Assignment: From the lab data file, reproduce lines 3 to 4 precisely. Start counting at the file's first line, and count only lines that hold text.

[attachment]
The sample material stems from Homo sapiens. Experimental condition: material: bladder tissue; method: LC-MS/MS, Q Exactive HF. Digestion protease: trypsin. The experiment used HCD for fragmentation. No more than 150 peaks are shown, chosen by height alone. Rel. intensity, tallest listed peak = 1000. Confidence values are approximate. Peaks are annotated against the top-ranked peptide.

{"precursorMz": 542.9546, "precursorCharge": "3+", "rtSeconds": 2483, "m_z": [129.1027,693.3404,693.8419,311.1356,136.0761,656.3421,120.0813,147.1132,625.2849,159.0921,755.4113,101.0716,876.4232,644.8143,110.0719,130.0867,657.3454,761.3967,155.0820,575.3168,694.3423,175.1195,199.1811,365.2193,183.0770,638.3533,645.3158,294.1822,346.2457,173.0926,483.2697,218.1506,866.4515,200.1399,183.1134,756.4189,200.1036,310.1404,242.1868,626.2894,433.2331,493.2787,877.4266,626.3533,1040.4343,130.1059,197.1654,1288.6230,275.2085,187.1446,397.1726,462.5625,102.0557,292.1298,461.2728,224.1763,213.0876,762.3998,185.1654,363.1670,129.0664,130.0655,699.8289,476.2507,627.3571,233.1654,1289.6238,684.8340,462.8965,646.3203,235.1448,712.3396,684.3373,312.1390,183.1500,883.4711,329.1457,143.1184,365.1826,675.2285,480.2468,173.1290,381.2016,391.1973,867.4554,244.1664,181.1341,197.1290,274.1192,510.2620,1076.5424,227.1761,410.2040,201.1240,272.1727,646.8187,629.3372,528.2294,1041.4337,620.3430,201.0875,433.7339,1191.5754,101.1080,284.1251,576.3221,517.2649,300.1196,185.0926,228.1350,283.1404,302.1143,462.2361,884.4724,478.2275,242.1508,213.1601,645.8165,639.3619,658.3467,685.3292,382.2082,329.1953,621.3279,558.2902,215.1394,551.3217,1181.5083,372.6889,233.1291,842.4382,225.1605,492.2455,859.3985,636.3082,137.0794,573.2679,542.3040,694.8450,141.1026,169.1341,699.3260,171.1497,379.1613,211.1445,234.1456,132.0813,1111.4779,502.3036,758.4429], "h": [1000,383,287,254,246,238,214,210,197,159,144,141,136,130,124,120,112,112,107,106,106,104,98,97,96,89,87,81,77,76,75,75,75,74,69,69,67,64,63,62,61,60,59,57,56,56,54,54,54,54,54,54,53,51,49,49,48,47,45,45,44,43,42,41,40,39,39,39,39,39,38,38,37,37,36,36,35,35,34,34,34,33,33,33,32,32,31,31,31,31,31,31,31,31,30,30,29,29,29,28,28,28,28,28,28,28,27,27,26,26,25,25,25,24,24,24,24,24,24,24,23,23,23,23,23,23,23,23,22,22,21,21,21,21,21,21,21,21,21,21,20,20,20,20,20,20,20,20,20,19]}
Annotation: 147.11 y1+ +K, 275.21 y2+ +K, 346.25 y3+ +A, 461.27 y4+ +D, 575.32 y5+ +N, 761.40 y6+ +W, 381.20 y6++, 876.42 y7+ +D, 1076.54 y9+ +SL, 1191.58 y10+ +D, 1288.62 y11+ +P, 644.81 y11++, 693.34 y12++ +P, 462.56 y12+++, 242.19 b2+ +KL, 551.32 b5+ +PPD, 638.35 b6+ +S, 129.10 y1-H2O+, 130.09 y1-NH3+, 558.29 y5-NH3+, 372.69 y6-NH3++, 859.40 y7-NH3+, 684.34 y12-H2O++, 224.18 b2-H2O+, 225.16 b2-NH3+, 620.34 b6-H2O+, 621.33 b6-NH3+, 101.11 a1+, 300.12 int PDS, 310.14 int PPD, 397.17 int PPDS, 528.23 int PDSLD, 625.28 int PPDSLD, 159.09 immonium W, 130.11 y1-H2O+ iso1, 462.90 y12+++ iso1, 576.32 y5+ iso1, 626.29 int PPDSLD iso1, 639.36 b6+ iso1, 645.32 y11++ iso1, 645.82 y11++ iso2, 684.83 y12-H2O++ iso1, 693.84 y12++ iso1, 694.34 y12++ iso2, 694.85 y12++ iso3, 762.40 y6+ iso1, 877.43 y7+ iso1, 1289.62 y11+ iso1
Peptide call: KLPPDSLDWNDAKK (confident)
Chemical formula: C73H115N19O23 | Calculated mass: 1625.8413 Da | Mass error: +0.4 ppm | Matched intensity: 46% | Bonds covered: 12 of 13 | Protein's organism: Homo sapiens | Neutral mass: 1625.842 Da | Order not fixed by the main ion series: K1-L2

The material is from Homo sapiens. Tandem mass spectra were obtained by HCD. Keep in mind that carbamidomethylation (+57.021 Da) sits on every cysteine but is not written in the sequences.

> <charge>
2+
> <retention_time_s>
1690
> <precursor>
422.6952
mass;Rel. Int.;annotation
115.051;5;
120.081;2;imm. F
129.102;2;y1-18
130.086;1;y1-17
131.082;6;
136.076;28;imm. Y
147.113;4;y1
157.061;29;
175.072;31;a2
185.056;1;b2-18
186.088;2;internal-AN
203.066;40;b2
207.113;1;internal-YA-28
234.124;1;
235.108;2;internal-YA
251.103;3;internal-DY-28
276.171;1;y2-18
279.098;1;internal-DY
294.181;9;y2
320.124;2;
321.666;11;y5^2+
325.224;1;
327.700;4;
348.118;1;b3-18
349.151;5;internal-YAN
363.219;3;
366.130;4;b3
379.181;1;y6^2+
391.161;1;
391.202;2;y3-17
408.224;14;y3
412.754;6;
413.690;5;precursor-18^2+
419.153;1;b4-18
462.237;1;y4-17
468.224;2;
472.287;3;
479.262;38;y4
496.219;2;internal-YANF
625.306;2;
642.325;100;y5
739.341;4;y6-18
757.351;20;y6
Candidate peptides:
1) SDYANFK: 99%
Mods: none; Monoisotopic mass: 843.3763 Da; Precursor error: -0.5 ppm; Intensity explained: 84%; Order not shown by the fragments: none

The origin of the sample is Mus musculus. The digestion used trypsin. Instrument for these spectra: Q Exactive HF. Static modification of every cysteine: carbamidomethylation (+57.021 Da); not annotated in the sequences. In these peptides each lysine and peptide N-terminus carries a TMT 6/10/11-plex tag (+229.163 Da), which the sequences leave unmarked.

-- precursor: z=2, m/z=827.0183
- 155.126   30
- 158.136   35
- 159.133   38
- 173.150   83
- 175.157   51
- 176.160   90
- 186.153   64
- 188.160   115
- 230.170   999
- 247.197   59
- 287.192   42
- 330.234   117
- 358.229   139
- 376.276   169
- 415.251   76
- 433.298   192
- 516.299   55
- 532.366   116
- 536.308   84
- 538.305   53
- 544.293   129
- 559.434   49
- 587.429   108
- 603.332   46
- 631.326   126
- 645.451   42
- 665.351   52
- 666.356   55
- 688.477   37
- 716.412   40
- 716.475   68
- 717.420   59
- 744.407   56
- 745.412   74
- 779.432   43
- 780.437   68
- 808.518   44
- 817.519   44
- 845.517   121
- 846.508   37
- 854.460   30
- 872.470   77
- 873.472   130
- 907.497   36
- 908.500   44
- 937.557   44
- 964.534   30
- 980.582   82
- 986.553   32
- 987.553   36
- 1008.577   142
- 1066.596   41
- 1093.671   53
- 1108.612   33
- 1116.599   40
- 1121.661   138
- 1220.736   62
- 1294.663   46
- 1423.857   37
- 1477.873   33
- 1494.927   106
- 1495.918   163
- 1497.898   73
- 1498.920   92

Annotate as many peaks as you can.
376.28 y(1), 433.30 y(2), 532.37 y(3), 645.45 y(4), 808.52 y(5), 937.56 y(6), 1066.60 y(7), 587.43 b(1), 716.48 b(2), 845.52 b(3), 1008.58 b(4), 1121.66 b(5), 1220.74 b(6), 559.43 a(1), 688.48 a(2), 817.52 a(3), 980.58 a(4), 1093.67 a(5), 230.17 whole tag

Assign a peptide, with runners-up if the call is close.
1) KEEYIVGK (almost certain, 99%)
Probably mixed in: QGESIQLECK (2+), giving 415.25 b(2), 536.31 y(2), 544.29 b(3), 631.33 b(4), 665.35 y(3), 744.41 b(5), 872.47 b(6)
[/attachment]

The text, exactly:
Annotation: 147.11 y1+ +K, 275.21 y2+ +K, 346.25 y3+ +A, 461.27 y4+ +D, 575.32 y5+ +N, 761.40 y6+ +W, 381.20 y6++, 876.42 y7+ +D, 1076.54 y9+ +SL, 1191.58 y10+ +D, 1288.62 y11+ +P, 644.81 y11++, 693.34 y12++ +P, 462.56 y12+++, 242.19 b2+ +KL, 551.32 b5+ +PPD, 638.35 b6+ +S, 129.10 y1-H2O+, 130.09 y1-NH3+, 558.29 y5-NH3+, 372.69 y6-NH3++, 859.40 y7-NH3+, 684.34 y12-H2O++, 224.18 b2-H2O+, 225.16 b2-NH3+, 620.34 b6-H2O+, 621.33 b6-NH3+, 101.11 a1+, 300.12 int PDS, 310.14 int PPD, 397.17 int PPDS, 528.23 int PDSLD, 625.28 int PPDSLD, 159.09 immonium W, 130.11 y1-H2O+ iso1, 462.90 y12+++ iso1, 576.32 y5+ iso1, 626.29 int PPDSLD iso1, 639.36 b6+ iso1, 645.32 y11++ iso1, 645.82 y11++ iso2, 684.83 y12-H2O++ iso1, 693.84 y12++ iso1, 694.34 y12++ iso2, 694.85 y12++ iso3, 762.40 y6+ iso1, 877.43 y7+ iso1, 1289.62 y11+ iso1
Peptide call: KLPPDSLDWNDAKK (confident)